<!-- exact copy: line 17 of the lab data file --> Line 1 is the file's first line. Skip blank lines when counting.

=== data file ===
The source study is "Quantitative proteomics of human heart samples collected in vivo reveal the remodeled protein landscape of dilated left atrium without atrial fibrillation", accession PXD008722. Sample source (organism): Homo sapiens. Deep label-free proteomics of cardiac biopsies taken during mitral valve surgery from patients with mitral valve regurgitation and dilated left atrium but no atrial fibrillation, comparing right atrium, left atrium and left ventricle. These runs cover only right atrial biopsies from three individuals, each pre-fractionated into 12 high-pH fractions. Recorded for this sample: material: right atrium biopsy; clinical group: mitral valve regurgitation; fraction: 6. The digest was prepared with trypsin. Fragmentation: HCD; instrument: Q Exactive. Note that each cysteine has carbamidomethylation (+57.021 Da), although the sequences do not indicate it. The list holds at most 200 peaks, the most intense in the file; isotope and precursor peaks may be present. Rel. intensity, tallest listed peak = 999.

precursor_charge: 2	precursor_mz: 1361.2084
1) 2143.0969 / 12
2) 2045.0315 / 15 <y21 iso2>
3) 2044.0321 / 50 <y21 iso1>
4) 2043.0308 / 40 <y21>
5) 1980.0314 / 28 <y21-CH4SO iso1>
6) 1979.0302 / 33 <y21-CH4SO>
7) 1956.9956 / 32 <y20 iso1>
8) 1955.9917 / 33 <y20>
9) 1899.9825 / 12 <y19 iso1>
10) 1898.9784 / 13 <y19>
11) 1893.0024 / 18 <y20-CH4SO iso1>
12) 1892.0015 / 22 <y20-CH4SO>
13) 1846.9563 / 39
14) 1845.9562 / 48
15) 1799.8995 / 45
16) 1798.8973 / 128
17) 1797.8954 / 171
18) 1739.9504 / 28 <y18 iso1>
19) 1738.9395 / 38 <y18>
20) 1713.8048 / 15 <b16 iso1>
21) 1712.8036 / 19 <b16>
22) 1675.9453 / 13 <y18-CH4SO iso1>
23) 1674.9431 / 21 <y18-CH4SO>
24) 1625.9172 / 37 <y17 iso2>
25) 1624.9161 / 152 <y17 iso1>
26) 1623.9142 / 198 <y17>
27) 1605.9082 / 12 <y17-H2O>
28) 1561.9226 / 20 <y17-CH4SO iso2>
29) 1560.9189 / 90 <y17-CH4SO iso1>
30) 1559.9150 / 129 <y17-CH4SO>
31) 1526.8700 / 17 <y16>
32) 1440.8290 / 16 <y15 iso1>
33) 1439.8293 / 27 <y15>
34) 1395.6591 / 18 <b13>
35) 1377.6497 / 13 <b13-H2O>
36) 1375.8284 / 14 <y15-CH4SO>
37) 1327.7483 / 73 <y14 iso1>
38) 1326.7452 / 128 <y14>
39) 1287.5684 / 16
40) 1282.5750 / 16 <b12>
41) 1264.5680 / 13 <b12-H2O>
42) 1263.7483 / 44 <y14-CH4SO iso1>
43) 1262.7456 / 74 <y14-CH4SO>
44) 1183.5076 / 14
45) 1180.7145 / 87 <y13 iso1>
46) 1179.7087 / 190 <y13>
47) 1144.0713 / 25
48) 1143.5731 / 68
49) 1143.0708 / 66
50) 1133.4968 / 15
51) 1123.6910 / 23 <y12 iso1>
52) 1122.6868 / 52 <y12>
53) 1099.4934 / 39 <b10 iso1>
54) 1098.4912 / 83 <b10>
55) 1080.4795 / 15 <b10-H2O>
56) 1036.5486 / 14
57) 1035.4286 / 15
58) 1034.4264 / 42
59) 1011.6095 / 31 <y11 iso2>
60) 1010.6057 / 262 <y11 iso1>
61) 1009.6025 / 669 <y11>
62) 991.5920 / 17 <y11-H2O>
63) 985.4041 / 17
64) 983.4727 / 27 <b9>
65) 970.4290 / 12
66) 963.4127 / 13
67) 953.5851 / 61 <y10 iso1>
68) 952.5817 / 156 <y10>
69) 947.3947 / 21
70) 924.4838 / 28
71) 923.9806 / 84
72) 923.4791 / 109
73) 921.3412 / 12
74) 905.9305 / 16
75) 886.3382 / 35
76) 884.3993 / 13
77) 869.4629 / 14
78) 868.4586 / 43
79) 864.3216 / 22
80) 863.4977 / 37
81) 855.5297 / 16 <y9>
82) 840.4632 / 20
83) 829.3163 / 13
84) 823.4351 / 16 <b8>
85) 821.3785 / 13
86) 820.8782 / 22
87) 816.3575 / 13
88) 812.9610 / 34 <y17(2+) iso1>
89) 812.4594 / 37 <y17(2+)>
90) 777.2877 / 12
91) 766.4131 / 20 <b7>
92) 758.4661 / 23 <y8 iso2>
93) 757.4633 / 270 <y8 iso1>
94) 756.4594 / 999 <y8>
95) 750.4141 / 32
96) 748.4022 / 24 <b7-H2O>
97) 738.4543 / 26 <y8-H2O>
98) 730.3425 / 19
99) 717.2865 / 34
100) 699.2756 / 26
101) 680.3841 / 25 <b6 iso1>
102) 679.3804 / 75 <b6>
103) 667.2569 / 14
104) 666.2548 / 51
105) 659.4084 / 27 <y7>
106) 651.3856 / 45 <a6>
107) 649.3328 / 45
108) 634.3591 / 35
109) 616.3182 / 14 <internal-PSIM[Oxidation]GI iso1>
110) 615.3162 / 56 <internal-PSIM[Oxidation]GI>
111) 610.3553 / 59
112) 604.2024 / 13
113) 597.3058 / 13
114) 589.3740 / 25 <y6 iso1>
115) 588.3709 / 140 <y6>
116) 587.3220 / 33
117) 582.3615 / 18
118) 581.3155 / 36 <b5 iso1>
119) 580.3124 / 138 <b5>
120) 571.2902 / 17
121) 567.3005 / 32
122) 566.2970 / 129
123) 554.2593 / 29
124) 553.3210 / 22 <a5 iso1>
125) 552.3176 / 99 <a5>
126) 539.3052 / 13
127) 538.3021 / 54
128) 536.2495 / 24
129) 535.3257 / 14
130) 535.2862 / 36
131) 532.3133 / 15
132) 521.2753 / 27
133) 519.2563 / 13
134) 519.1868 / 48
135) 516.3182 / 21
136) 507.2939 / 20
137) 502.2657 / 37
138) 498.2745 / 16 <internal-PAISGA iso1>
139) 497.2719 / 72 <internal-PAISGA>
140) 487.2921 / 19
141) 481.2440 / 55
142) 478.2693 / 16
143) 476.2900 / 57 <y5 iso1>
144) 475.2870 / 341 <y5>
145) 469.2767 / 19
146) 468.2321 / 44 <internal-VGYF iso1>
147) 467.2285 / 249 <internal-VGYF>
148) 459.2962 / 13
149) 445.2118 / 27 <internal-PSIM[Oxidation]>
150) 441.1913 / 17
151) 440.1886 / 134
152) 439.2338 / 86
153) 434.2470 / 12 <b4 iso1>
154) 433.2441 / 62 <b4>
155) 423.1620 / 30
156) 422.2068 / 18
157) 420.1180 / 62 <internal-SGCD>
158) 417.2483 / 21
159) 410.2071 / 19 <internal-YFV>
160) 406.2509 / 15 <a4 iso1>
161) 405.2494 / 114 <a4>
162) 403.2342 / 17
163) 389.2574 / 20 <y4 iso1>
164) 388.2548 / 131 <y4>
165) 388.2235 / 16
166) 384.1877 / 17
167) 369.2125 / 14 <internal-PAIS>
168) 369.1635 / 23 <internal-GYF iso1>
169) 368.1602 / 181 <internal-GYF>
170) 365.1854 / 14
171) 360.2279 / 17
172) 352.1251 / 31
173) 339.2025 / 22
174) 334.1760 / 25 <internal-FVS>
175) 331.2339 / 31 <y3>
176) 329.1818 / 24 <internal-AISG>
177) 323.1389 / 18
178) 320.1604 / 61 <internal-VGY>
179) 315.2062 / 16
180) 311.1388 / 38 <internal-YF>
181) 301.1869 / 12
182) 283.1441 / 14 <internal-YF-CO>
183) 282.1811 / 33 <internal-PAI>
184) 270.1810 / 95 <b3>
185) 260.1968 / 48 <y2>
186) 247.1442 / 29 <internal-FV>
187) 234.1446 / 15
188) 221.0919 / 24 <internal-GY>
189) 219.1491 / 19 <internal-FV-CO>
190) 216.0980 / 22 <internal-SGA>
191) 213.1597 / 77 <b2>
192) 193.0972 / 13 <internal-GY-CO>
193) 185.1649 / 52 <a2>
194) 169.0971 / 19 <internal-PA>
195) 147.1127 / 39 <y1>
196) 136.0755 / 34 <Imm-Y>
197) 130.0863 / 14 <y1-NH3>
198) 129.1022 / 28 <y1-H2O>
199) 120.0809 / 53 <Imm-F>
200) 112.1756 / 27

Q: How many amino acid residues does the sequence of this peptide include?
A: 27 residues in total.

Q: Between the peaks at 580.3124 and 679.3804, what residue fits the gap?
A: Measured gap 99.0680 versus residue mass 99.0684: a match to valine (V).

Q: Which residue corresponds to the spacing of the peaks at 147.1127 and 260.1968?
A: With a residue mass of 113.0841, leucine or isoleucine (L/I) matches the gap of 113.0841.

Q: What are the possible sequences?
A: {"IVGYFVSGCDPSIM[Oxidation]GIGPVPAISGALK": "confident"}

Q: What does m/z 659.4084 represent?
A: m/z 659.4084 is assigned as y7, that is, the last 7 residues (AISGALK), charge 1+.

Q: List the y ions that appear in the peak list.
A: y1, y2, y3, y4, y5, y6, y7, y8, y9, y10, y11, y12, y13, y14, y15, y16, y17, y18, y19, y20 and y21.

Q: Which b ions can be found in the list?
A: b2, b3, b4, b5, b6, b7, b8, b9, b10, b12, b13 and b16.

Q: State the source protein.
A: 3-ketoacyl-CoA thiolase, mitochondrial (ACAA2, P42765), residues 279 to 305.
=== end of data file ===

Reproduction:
15) 1799.8995 / 45